Geography 316:  Biogeography     In progress 12/11/2003

The Biogeography of  the California Tiger Salamander (Ambystoma californiense)
by Elizabeth Kanner, student in Geography 316  Fall 2003

Thank you for visiting our site. This web page was written by a student in Geography 316: Biogeography and edited by the instructor, Barbara Holzman, PhD.  All photos and maps are posted with specific copyright permission for the express use of education on these web pages. The students have tried to be as accurate as possible with the information provided and sources and references are cited at the end of each page.


Species Name: Ambystoma californiense

Kingdom: Animalia
Subphylum: Vertebrata

Ambystoma californiense

 Figure 1: California Tiger Salamander (© 2000 Joyce Gross)


California Tiger Salamanders are considerably large for today’s amphibians.  The male can reach 8.5 inches long and the females 7 inches (NPWRC 2002, FWS 2003).  Males differ from females in their overall size as well as their enlarged cloacae during breeding season (FWS 2003).  The adults are stocky with round heads, protruding black eyes and long tails that curl around their body.  They are slick, glistening black with yellowish spots and stripes on their back, sides and tail.  These markings slightly resemble those of a tiger and earn the species their name.  This yellowish color also outlines their wide mouth, which gives the appearance of broad painted smile.  Like other salamanders, its body is low to the ground and its four legs protrude sideways from its body as though it were ready to run (figure 2). 

 Figure 2: California Tiger Salamander
(Gerald and Buff Corsi © 1999 California Academy of Sciences)

Ecology and Nesting Habitat
The California Tiger Salamander is found in annual grasslands and open woodlands (FWS 2003).  Here, the Mediterranean climate creates hot dry summers and cool rainy winters.  The mean annual precipitation is 20 to 40 inches per year with mean annual temperatures of 50 to 58 degrees Fahrenheit (USFS 2003).  Ecological characteristics of this area include dry soils, needlegrass grasslands, valley oaks, coast live oaks and ephemerally flooded claypan depressions called vernal pools (USFS 2003). 

Like most of their relatives, the adult California Tiger Salamander is terrestrial.  For six to nine months out of their year, they live in their nesting habitat in the grassy highlands.  Since they are poor burrowers themselves, the California Tiger Salamanders take advantage of the abandoned refuges of small mammals such as ground squirrels and gophers (Nickles 2003).  In the driest months, they enter a dormant state called estivation (FWS 2003). 

Breeding Behavior
In early winter, just after sufficient rains have fallen for the ground to be moist and for temporary pools to begin to form, these salamanders begin their nocturnal breeding migration (NPWRC 2002). On rainy nights, the adults emerge from their underground burrows and roam, often more than a mile, to lay their eggs in these newly replenished vernal pools (CBD 2003).  Males typically outnumber females and often precede females to the ponds (LaMonte 2002).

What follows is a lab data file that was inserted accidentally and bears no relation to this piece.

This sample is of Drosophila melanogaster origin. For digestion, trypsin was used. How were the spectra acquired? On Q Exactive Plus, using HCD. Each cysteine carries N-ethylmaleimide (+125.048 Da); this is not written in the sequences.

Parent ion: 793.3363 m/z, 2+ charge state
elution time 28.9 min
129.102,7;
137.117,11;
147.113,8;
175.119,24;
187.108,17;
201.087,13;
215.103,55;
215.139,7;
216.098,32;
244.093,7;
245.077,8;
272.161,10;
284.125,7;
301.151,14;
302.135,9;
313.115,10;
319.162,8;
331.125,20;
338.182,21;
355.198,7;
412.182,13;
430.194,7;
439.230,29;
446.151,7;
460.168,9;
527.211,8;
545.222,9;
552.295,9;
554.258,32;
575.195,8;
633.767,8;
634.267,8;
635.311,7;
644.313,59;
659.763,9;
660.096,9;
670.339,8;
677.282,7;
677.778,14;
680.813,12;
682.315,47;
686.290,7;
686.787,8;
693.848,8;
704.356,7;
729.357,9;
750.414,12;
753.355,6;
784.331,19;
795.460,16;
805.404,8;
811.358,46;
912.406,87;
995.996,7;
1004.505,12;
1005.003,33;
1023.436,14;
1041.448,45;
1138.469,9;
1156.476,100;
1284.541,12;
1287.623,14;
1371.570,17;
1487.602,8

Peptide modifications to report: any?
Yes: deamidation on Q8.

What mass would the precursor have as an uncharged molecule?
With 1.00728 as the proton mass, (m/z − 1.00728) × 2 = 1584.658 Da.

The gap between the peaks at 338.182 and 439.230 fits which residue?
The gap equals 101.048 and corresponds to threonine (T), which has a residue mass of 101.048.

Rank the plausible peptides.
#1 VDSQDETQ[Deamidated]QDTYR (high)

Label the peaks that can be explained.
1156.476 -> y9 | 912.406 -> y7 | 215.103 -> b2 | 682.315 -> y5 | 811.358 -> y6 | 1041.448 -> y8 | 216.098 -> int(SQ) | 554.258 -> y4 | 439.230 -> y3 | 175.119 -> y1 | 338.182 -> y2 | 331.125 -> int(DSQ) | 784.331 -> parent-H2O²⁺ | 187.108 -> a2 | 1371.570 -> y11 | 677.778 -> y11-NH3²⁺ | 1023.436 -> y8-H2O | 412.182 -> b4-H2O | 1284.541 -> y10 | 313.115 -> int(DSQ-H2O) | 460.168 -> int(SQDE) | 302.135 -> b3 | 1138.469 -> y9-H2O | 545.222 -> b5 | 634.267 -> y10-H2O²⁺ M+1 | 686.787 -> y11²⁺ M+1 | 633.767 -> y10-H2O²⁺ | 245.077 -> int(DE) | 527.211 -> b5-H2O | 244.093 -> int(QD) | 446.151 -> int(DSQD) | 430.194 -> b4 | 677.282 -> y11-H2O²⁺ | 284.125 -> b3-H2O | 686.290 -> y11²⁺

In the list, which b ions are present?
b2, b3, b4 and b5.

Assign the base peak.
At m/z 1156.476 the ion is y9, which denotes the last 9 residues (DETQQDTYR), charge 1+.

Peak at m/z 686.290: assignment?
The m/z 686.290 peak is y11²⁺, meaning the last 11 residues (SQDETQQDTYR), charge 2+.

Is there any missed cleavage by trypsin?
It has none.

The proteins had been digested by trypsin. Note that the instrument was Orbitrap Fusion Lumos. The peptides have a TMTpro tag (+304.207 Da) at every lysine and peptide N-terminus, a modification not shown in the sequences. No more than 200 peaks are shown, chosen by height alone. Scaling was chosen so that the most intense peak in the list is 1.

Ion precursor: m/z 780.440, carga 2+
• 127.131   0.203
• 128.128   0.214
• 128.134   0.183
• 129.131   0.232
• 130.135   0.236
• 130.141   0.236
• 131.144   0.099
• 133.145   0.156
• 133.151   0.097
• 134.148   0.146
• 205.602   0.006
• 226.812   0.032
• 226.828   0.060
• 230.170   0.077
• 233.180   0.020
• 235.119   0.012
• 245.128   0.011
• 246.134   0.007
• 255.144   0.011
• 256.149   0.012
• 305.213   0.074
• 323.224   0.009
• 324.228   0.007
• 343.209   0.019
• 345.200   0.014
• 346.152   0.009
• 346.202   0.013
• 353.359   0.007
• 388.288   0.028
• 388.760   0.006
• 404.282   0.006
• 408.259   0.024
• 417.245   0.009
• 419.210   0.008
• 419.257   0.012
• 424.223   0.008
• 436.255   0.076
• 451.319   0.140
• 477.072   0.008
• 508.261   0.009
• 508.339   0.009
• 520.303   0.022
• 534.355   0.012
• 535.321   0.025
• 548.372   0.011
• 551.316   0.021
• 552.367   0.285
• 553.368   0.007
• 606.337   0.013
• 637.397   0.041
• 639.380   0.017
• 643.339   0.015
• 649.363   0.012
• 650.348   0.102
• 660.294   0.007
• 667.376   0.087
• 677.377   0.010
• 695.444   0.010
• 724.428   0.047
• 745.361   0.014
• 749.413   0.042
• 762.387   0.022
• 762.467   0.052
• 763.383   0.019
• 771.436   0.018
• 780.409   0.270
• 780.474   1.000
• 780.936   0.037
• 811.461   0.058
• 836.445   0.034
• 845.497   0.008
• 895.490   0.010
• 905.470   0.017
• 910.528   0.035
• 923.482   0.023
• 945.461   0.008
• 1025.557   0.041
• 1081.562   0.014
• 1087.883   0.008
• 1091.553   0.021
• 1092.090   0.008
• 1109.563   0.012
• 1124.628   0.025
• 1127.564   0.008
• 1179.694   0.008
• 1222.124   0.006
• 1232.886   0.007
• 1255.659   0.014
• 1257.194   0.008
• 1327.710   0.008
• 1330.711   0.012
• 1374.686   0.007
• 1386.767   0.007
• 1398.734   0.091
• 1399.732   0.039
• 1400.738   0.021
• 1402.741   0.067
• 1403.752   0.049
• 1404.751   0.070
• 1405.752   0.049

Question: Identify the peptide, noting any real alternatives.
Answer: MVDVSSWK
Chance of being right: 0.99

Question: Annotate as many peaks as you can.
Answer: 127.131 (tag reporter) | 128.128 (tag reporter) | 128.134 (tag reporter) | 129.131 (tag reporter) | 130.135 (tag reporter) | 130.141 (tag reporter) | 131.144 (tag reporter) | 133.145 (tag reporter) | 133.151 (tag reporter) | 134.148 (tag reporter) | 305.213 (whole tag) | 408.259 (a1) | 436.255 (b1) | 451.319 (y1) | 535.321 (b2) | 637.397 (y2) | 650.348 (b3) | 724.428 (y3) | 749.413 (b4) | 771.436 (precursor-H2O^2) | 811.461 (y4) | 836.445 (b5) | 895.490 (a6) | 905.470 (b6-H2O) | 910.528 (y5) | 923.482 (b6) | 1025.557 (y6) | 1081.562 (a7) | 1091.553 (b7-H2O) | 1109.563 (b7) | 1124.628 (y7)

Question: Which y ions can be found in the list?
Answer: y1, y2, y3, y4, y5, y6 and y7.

After the eggs are fertilized internally, a single female can lay up to 1300 eggs and deposit them individually or in small batches (CBD 2003).  Shortly after breeding, adults will return to their terrestrial habitat (LaMonte 2002).  Ten to 14 days later, larvae hatch from the eggs (CBD 2003).  The pool in which they hatch is their home for the next 2 to 3 months (NPWRC 2002).  For the first 6 weeks, the larvae are only able to eat small crustaceans, algae, and mosquito larvae.  When they are large enough, they begin to take advantage of aquatic insects, invertebrates and tadpoles of Pacific treefrogs, California red-legged frogs, western toads, and spadefoot toads (CBD 2003).  Once they reach metamorphosis, which is usually by late spring or early summer, juveniles are ready to roam to their terrestrial nesting habitat (Loredo 1996).  These juveniles are known to disperse up to two miles from their natal ponds (CBD 2003). 

The California Tiger Salamander is endemic to California (Loredo 1996).  Their range is not only geographically restricted to the state but isolated from any other salamander species (Loredo 1996).  Historically, the California Tiger Salamander’s distribution was throughout California’s Sacramento and San Joaquin River Valleys, surrounding foothills and westward in the lower elevations of California’s central Coast (Barry 1994).  The grasslands and woodlands areas of the central valleys and foothills are relatively xeric and are characterized by hot and dry summers followed by cool and wet winters.  The California Tiger Salamanders are a stenotopic species.  Their summer estivation and winter breeding habitat needs limit them to Mediterranean climate conditions and to areas where both winter ephemeral pools form and burrowing squirrels and gophers can be found.  California’s central valleys, foothills below 1500 feet, and central coastal valleys meet these habitat conditions (Barry 1994, FWS 2003).